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The flu (influenza) is caused by a virus that is easily spread. A flu vaccine is your best chance to avoid the flu. The vaccine is given in the form of a shot (injection). It’s best to get vaccinated each year, as soon as the flu vaccine is available in your area. This can be done at your healthcare provider’s office or a health clinic. Pharmacies, senior centers, and workplaces often offer flu vaccines, too. If you want to know when the vaccine is available or if you have questions about getting vaccinated, ask your healthcare provider.
The flu shot will not give you the flu.
The flu is caused by a virus. It can’t be treated with antibiotics.
Influenza is not the same as stomach flu, the 24-hour virus that causes vomiting and diarrhea. Stomach flu is most likely due to a GI (gastrointestinal) infection, not the flu.
You need to get a flu shot each year.
Flu symptoms tend to come on quickly. Fever, headache, tiredness, cough, sore throat, runny nose, and muscle aches are symptoms of the flu. Children may have upset stomach or vomiting, but adults usually don’t. Some symptoms such as tiredness and cough can last for many weeks.
There are many types (strains) of flu viruses. Medical experts predict which strains are most likely to make people sick each year. This varies from year to year. Flu vaccines are made from these strains. With the shot, inactivated flu viruses are injected into your body. The viruses have been killed and can’t make you sick. But the vaccine does cause the body to make antibodies to fight these flu strains. If you are exposed to the same strains later in the flu season, the antibodies will fight off the virus. Older adults don't make these antibodies as well as younger people do. So a special high-strength flu vaccine is given to those older than 65. Your healthcare provider can tell you which type of flu vaccine is right for you.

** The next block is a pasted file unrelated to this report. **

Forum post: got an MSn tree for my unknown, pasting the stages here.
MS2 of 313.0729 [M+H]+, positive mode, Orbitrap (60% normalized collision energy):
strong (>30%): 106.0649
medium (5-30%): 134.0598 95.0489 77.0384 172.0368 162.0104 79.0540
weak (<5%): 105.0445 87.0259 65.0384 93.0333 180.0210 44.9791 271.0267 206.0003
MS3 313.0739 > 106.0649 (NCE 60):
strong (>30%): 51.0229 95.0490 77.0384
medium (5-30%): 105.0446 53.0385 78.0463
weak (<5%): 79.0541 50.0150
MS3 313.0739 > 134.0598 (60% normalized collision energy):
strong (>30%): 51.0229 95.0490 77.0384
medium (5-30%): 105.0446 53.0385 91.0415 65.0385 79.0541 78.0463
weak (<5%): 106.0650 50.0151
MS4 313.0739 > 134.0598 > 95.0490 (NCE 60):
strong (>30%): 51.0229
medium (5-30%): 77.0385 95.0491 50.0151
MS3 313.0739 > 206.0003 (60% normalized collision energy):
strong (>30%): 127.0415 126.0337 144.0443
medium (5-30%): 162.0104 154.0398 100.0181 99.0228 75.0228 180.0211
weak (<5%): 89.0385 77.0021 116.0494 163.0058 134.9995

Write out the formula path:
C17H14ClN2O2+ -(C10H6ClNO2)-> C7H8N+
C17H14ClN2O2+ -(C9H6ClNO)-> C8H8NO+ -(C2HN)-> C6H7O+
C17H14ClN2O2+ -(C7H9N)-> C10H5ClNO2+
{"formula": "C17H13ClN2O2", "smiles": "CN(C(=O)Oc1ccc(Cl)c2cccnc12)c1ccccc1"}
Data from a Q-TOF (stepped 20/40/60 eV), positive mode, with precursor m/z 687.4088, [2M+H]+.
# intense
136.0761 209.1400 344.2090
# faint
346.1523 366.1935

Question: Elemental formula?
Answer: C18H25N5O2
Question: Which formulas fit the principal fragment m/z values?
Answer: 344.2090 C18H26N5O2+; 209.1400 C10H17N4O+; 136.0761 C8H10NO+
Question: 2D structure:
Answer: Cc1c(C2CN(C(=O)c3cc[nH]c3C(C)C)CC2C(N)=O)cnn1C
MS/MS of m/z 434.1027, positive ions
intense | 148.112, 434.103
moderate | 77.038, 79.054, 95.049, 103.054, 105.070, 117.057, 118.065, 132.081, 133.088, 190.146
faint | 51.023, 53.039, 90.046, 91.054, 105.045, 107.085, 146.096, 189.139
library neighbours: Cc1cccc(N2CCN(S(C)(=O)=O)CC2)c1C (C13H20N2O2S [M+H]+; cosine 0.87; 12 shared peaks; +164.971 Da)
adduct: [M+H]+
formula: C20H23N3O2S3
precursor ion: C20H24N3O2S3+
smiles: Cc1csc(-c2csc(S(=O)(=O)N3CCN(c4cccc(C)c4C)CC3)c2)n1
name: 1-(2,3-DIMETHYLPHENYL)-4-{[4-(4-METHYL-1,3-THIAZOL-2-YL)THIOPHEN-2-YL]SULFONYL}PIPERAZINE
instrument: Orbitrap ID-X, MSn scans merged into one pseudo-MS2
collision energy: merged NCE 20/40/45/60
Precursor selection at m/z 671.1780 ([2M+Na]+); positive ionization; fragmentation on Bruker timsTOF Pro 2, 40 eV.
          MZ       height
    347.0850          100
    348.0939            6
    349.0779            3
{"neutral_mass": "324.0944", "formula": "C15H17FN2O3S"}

The CDC recommends that infants over the age of 6 months and all children and adults should get a flu shot every year.
Some people are at an increased risk of developing serious complications from the flu. It is extremely important that these people get the vaccine. They include those with:
Long-term heart and lung conditions
Other serious health conditions
Endocrine disorders such as diabetes
Kidney or liver disorders
Weakened immune system from disease or medical treatment. For example, people with HIV or AIDS, or those taking long-term steroids or medicines to treat cancer.
Blood disorders such as sickle cell disease
It is also very important that others who have an increased risk of being exposed to the flu or are around people with increased risk for complications get the vaccine. This includes:
Healthcare providers and other staff who provide care in hospitals, nursing homes, home health, and other facilities
Household members, including children of people in high-risk groups
The flu vaccine is available as a regular and a high-strength shot. Your healthcare provider will recommend the vaccine that is best for you.
The shot is available in a few different forms. There is a high-dose vaccine for those over 65 and a vaccine for those with egg allergies. It is safe for most people. Talk with your provider if you have had:
A severe allergic reaction to a previous flu vaccine
Guillain-Barré syndrome. This is a severe paralyzing condition.
The nasal spray is also available but it is not recommended for the 2016-2017 flu season. The CDC says this is because the nasal spray did not seem to protect against the flu over the last several flu seasons. In the past, it was meant for people ages 2 to 49.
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